“I can’t feel my abs!” “When I try to pull in, nothing happens.” “My abs just aren’t changing.” I hear these statements from new students all the time. More than any other muscle group, the abdominals are typically the hardest ones for people to find, work and change. Even when the students’ themselves command their abs to get going, they seem to just sit there. Frustrating!
These people have come up against a maddening feature of our abdominals. They take their own sweet time to respond. In my experience, students’ abs typically take about four times longer than most other muscle groups to gain strength and look tighter. Why are they so slow on the uptake? The main reason is that they’re much thinner than other major muscles groups. You could (hypothetically) hold Arnold Schwarzenegger’s abdominals in one hand, while you could barely lift his quads. Their small mass makes it hard to get your brain around contracting them, especially when they’re weak. There’s not enough muscle fiber to get the job done.
Fortunately our abs have a built-in solution to the problem of their puny size. Our deepest abdominal muscle, the transversus abdominis (“TA”) and our diaphragm are interconnected. This muscle-to-muscle relationship gives us all the ability to jump-start our abs by doing such things as sneezing, coughing, laughing or exhaling sharply with our diaphragm. Now you know why Bar Method teachers are always telling you to “exhale” as you work your abs.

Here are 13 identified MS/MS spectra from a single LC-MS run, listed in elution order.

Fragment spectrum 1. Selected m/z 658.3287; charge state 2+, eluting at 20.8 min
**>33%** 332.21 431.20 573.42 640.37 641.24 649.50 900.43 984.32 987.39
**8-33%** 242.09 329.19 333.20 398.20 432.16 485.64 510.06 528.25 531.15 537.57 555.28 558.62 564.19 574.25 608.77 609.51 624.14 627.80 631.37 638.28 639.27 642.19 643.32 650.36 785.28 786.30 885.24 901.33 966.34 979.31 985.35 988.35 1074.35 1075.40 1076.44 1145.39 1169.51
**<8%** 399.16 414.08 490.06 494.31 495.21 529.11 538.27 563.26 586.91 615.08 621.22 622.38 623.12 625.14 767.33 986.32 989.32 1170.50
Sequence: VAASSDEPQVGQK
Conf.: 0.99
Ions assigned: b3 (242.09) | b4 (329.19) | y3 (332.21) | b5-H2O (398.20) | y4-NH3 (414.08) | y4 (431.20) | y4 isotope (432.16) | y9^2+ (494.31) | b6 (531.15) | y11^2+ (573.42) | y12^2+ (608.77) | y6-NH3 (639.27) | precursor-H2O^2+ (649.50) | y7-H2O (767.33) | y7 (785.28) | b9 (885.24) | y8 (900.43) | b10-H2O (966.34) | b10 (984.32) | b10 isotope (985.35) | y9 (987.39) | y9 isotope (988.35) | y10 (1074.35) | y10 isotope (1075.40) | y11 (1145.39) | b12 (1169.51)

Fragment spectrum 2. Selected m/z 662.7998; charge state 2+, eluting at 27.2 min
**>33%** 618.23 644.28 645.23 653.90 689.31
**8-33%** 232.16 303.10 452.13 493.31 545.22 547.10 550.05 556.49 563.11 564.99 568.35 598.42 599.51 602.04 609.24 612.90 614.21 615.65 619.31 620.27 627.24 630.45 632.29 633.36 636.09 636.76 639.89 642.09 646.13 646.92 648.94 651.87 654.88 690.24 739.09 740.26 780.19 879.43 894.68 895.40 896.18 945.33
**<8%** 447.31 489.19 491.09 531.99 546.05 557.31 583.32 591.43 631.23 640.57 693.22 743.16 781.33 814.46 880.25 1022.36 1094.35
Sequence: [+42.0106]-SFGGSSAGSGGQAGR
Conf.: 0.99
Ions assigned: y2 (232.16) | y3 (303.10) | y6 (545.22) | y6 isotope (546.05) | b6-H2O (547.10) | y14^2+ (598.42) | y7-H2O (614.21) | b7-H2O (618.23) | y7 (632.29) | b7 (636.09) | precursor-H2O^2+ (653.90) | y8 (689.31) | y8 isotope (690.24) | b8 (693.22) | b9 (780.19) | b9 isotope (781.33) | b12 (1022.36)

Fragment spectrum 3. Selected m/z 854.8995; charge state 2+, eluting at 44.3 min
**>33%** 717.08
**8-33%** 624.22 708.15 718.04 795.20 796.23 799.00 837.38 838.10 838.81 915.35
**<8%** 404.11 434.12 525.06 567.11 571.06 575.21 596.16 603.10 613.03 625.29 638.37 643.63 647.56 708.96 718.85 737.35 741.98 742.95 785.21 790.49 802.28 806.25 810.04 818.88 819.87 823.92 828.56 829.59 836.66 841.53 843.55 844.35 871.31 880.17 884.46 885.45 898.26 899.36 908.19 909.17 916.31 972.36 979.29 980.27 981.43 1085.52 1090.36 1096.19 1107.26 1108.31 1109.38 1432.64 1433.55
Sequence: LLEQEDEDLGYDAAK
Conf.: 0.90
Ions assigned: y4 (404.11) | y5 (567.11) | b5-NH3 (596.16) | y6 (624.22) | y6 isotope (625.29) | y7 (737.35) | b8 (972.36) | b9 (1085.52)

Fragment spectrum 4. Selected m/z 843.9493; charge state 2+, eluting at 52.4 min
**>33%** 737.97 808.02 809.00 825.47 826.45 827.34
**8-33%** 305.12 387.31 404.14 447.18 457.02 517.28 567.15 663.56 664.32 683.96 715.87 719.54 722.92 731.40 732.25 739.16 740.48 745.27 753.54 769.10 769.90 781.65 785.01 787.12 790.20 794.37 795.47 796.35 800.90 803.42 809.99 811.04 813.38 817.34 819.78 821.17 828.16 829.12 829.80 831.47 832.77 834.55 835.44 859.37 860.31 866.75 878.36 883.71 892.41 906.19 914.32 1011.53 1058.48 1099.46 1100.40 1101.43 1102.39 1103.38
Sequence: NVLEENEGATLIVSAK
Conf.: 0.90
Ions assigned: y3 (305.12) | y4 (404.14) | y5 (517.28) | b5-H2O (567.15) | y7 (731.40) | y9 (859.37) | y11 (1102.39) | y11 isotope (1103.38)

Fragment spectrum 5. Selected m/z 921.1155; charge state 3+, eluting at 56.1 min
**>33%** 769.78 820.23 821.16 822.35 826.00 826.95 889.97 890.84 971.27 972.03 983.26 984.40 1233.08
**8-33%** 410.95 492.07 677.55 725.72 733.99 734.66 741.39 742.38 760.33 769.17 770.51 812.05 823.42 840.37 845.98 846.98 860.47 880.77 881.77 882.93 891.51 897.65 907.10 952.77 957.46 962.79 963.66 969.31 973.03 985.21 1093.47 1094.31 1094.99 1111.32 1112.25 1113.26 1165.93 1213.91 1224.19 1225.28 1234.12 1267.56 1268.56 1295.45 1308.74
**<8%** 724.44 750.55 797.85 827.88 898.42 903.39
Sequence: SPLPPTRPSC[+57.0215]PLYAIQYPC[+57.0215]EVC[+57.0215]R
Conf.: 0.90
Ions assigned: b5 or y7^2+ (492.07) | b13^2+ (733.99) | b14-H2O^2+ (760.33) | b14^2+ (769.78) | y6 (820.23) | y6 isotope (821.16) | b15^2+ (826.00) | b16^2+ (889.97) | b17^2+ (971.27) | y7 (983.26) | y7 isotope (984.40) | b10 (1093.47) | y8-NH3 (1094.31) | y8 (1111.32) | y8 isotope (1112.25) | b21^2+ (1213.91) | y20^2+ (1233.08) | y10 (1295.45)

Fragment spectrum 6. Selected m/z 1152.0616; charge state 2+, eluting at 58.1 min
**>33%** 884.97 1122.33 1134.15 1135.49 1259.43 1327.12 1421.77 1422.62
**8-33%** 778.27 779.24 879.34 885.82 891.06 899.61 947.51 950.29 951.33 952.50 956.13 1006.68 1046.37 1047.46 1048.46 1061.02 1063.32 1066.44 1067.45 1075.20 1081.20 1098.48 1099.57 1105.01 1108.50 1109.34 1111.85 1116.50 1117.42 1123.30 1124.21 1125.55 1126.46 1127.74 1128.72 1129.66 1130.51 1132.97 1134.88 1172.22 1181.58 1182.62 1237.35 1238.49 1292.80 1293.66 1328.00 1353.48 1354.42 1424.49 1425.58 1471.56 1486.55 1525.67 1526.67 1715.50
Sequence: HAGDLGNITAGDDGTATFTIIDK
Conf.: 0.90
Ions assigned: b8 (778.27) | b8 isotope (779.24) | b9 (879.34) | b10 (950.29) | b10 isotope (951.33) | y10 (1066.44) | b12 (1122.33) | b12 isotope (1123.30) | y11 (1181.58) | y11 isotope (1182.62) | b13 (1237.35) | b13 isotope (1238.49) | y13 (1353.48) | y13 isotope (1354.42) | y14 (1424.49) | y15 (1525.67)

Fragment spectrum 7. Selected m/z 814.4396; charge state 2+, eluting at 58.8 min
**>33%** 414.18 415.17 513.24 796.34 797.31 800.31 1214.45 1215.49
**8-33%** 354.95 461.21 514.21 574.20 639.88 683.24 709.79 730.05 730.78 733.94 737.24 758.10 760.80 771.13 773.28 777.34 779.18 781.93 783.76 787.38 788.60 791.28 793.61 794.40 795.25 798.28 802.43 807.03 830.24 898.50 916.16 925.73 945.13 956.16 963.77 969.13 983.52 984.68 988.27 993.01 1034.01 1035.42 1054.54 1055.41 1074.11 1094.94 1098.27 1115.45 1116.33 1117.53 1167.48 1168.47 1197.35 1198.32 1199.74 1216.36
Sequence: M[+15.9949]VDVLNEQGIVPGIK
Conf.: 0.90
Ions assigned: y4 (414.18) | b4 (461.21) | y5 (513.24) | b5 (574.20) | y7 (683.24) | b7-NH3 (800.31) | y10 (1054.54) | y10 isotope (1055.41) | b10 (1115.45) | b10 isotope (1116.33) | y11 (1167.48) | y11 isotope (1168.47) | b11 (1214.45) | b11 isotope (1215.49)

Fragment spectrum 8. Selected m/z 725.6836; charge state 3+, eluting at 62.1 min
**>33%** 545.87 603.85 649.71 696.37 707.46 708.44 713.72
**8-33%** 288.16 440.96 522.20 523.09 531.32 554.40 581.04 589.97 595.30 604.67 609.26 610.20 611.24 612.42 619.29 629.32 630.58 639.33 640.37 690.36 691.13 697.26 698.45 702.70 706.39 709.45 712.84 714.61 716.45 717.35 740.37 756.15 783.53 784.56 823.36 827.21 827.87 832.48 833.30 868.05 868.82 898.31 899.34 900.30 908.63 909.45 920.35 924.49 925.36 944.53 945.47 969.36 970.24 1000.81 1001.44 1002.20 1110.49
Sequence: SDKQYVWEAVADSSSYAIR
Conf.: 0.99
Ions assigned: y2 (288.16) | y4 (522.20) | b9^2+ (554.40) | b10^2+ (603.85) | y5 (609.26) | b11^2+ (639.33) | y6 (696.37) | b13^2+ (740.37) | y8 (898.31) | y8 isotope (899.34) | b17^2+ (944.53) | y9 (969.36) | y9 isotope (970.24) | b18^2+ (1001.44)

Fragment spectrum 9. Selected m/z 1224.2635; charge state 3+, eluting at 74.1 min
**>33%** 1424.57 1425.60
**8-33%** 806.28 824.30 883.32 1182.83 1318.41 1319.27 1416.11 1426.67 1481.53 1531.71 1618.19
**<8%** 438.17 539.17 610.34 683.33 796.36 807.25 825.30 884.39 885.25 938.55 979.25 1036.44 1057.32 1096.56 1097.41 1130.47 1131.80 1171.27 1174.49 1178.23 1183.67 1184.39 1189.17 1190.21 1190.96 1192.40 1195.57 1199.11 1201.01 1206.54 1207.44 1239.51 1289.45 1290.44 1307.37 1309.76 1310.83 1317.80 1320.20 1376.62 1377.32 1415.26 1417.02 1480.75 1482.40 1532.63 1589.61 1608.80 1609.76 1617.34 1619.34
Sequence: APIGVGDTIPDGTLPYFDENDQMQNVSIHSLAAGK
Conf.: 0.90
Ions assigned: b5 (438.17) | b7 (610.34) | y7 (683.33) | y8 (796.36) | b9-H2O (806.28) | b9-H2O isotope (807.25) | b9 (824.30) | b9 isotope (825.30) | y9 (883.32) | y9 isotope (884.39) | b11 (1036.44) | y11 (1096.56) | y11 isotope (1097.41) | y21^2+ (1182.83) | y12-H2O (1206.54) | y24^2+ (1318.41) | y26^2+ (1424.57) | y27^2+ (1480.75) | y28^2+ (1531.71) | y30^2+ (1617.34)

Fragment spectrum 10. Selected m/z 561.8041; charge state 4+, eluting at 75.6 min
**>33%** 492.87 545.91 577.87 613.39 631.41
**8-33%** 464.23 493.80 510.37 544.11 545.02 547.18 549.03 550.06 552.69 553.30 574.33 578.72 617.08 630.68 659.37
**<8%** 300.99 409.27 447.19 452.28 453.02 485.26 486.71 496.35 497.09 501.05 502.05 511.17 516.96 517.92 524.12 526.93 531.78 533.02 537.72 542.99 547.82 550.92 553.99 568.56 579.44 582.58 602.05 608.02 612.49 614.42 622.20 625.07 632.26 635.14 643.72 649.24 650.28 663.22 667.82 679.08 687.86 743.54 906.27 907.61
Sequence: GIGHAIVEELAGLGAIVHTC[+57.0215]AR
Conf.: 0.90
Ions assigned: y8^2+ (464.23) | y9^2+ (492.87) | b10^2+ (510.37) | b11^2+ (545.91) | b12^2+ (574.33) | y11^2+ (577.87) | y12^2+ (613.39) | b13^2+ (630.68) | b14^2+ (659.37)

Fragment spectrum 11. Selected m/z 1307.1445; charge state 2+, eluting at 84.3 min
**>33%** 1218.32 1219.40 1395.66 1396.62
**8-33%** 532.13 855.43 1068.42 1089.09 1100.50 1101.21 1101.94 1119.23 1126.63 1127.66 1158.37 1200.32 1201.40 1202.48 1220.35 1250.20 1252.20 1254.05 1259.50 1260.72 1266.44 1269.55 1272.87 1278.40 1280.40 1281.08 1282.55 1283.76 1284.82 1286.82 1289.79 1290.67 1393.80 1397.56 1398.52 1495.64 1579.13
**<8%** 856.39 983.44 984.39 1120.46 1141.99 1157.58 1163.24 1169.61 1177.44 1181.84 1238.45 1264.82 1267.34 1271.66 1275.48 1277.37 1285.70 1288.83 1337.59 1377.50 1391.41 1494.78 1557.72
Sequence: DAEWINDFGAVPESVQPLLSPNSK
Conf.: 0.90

I remember going through the process of getting my own abs up to speed during my first months as a Lotte Berk Method student in the early 80s. I would be doing the “curl” exercise, and the teacher would tell us, “exhale and pull in.” I would exhale, but my abs would not pull in. Then one day after coming to class regularly for about three months, I suddenly felt them come alive. When I later became a teacher, I noticed that many of my students also needed to concentrate on breathing and pulling in for the same three-month interval before their abs kicked in. Now I can happily reassure my beginning students that there’s nothing wrong with their abdominals. Tighter abs are on their way. Their biggest challenge in the meantime: patience!
Of course if you’re carrying excess intramuscular fat between the layers of your ab muscle, you have some additional work to do. Our bodies burn fat “systemically.” That is, it comes off our body as a whole. You can’t “spot” reduce fat. The best way to shrink your waist is to work your largest, most calorie-hungry muscle groups, specifically those in your upper legs and arms. Your abdominals on the other hand aren’t great calorie burners because they’re so thin, the better to wrap tightly around you. So The Bar Method places ab work toward the end of its workout. That way, your already reved-up cardio-vascular system will continue to burn away fat as you focus on your breathing and pulling in.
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